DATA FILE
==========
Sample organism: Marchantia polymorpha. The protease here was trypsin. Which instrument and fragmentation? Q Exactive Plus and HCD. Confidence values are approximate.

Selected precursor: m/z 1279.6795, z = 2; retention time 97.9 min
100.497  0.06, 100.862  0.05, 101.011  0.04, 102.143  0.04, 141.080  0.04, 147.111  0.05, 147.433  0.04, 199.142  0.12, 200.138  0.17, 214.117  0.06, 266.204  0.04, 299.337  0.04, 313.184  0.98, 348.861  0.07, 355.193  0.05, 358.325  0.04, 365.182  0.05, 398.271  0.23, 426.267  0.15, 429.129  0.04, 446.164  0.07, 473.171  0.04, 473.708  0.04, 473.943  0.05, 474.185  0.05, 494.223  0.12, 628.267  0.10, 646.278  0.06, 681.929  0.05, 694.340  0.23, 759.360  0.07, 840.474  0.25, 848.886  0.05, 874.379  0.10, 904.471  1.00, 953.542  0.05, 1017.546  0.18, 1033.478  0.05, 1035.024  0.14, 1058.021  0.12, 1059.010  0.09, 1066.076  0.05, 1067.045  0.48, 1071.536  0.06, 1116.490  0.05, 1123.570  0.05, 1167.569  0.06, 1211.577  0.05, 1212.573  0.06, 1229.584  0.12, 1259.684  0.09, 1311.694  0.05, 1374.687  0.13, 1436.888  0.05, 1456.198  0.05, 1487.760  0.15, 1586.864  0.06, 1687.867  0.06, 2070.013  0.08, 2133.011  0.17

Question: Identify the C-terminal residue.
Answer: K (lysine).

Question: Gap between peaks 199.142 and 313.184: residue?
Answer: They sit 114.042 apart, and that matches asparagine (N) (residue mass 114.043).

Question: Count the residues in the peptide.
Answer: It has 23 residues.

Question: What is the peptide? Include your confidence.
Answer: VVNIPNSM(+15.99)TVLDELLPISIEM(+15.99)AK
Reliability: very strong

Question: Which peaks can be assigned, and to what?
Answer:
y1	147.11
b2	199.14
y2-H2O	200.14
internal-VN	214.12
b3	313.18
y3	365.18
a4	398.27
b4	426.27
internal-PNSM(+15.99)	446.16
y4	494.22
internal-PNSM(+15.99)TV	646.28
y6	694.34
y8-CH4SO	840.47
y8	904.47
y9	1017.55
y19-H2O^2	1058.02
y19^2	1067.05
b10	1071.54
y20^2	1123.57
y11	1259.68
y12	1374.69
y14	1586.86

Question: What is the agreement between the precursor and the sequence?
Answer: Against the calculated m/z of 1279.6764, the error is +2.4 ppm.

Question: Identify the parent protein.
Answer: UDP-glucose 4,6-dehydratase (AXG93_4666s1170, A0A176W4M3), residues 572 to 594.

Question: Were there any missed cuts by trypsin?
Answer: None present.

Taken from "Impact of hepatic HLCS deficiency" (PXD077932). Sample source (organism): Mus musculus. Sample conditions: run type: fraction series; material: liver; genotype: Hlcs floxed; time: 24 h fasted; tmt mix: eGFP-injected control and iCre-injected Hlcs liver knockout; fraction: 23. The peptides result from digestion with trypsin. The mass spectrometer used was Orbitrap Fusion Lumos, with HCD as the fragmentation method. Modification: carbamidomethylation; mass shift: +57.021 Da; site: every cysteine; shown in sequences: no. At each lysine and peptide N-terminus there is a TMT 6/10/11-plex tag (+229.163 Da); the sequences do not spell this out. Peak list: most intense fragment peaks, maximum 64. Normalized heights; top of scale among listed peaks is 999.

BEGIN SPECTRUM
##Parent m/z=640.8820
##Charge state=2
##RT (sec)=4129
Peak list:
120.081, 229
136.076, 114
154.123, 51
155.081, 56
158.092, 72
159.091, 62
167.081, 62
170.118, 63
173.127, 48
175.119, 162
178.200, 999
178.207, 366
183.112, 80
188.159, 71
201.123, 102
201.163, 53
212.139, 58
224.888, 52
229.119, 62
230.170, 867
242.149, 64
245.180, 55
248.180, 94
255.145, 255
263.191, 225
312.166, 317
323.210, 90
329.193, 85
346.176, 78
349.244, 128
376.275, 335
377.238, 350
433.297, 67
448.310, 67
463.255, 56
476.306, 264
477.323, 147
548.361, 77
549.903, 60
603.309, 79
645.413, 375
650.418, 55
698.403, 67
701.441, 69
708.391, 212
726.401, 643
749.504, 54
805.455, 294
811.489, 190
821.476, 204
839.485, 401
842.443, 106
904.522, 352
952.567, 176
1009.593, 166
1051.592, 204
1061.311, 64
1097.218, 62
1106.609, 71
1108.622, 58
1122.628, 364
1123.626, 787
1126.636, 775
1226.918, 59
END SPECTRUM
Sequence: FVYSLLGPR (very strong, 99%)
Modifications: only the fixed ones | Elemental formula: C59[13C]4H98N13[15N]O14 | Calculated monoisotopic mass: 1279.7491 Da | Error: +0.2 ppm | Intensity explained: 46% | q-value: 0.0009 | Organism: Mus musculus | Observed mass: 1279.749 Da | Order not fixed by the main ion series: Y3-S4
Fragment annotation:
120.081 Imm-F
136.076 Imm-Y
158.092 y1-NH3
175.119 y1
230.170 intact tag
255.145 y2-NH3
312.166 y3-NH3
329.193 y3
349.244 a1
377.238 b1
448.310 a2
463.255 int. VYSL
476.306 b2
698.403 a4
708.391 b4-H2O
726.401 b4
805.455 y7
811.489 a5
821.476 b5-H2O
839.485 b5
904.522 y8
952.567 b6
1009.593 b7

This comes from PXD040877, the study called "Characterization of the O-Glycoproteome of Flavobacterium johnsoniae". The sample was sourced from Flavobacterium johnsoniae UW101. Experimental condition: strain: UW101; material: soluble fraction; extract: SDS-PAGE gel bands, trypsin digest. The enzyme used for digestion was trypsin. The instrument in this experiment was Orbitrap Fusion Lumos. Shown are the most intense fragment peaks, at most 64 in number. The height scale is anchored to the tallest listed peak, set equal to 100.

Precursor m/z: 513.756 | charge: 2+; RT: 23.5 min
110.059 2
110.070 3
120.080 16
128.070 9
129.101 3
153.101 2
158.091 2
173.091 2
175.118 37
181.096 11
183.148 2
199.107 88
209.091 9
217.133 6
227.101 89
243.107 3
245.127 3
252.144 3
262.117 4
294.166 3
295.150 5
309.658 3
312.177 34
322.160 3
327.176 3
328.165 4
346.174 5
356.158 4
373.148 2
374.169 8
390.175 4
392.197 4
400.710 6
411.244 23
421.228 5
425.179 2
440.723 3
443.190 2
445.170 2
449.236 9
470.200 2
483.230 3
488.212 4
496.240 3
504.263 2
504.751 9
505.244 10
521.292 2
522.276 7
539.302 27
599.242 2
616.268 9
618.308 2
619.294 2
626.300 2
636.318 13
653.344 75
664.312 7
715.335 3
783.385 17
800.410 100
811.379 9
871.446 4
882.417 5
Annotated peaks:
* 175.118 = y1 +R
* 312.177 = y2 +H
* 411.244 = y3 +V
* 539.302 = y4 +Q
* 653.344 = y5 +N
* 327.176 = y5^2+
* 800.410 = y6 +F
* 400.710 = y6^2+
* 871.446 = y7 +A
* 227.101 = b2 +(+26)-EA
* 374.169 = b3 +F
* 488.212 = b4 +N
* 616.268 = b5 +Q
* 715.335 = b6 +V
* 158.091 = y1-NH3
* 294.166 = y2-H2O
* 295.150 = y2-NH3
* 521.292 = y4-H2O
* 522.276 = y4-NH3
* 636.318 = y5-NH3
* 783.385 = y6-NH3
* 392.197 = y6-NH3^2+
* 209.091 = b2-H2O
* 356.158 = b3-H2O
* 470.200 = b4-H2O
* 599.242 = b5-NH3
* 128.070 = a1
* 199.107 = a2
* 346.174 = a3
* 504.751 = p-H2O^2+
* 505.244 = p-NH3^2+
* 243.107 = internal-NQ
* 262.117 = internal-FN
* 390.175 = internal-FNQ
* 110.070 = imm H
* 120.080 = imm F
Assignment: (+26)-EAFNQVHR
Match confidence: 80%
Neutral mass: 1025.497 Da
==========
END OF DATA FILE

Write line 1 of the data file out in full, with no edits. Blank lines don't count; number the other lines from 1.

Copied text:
Sample organism: Marchantia polymorpha. The protease here was trypsin. Which instrument and fragmentation? Q Exactive Plus and HCD. Confidence values are approximate.